Corals are tiny animals that, collectively, play a huge role in the marine environment. They are also very valuable to people through the many ecosystem services they provide. These are services that we benefit greatly from and that nature provides for free, such as oxygen production by plants or water filtration by wetlands.

One of the ecosystem services that coral reefs provide us with is coastal protection. The reefs that corals build are very effective at protecting coastlines from large tropical storms. When waves break over the top of a reef, this absorbs approximately 80% of wave energy. This protection saves coastal countries billions of dollars worth of damage from extreme weather events.

That’s great for people who live near the ocean, but what if you live in a landlocked city such as, let’s say, Edmonton, Canada? Well, if you enjoy eating seafood then you are definitely still benefiting from corals. Coral reefs are the base of the tropical marine food web and support an enormous amount of diversity. In fact, coral reefs occupy only about 0.1% of the seafloor but are home to 25% of all marine life. This smorgasbord of diversity produces about 15 tons of seafood per year in a single square kilometre of a well-managed reef.

Worldwide, coral reefs also draw in a large number of tourist dollars, somewhere in the range of $36 billion annually. Coral reefs are associated with warm, calm and clear waters – the ideal conditions for any beach vacation. These beautiful ecosystems support water activities such as snorkelling and scuba diving, where corals and their inhabitants are the main attraction. Many people benefit from the beauty of coral reefs without even getting in the water, such as through beautiful beaches, fresh seafood, and stunning views. So next time you enjoy your favourite seafood dish, go for a swim, or take a walk along the beach to appreciate the sunset over the sea, be sure to thank corals!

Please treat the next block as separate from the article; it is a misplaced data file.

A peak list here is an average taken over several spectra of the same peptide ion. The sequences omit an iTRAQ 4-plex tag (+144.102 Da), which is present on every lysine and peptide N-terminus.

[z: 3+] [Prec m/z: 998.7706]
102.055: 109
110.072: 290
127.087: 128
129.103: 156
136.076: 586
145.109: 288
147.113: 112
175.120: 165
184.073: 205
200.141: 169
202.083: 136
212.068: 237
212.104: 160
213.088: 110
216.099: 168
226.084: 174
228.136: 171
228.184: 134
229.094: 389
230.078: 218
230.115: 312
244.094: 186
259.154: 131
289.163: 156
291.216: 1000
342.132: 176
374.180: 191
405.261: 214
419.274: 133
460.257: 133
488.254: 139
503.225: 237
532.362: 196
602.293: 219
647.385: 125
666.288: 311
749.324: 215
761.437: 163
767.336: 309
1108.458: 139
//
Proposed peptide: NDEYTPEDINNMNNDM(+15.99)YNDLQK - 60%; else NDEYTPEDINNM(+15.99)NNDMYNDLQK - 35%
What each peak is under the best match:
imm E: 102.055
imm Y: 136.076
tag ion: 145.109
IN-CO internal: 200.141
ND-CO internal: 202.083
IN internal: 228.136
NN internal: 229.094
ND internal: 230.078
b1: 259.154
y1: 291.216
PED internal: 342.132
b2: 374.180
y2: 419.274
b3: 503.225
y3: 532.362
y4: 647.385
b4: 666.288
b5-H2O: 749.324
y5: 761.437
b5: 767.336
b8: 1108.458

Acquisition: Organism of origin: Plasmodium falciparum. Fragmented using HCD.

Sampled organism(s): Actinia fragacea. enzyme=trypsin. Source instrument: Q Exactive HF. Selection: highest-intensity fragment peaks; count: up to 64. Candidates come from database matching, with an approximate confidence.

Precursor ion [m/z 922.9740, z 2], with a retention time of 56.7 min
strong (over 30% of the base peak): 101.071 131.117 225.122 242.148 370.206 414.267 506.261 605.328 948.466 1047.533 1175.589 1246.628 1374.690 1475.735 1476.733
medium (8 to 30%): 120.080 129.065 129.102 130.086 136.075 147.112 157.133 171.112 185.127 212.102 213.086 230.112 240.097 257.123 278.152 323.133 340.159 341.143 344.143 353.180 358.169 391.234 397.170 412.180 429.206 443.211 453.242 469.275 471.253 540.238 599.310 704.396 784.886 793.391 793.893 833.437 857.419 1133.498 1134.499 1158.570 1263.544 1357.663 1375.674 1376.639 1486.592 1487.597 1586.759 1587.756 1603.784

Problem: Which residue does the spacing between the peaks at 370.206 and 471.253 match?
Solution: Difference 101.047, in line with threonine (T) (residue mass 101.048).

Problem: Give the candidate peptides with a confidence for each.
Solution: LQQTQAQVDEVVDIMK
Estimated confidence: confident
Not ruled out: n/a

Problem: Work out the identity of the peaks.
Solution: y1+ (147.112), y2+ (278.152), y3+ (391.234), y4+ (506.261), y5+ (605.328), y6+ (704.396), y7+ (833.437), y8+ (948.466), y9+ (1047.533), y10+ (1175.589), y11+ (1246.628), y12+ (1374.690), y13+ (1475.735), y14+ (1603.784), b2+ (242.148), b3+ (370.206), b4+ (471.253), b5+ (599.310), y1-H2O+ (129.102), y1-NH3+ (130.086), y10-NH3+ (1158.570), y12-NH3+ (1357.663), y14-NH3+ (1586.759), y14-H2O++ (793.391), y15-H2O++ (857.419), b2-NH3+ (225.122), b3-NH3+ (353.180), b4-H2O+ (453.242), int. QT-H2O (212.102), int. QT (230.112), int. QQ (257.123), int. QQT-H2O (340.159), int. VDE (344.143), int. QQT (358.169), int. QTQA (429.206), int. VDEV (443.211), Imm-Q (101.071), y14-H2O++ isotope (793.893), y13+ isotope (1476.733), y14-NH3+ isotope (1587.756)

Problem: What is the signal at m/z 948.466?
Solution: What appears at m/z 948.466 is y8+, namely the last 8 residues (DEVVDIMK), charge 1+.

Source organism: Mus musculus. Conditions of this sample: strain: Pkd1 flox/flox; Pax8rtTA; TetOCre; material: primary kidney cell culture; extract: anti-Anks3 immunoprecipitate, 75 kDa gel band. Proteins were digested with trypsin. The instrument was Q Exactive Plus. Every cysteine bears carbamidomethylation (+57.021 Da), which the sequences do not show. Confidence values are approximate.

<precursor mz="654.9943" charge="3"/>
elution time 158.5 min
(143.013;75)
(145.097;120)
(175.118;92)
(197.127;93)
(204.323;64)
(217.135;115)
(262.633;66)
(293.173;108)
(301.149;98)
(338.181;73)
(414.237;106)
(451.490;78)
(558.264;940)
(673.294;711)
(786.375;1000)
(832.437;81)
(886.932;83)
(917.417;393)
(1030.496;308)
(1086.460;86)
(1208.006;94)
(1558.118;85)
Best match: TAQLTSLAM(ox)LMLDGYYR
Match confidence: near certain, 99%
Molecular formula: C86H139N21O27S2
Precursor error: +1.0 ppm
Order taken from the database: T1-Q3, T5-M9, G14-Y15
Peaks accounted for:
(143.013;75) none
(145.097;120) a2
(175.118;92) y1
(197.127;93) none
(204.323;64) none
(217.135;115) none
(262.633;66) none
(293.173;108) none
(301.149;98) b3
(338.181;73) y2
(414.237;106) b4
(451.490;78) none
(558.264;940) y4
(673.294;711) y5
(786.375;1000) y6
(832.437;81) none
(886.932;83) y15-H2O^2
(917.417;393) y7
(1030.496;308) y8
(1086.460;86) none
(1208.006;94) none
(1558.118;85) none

If you want to give an even bigger thanks to corals for all that they do for us, you can take a few steps to help protect them. Even if you live nowhere near the ocean, you can still take many different actions that will benefit coral reefs:

  • When eating seafood, be sure to choose MSC (Marine Stewardship Council) certified sustainable options.
  • Reduce your carbon footprint by limiting your red meat consumption, and by walking, biking, or taking public transport as opposed to driving.
  • You can also reduce plastic waste by avoiding single-use plastics and opting for reusable options.
  • The next time you go on vacation, be sure to bring your reef-safe sunscreen.

If following these simple steps just isn’t enough for you, please feel free to contact our Orca-Eco team for information about our coral reefs, oceans and environment. For the Orca-Eco team’s contact please email us at [email protected]

Article by Kianna Gallagher – Conservation Intern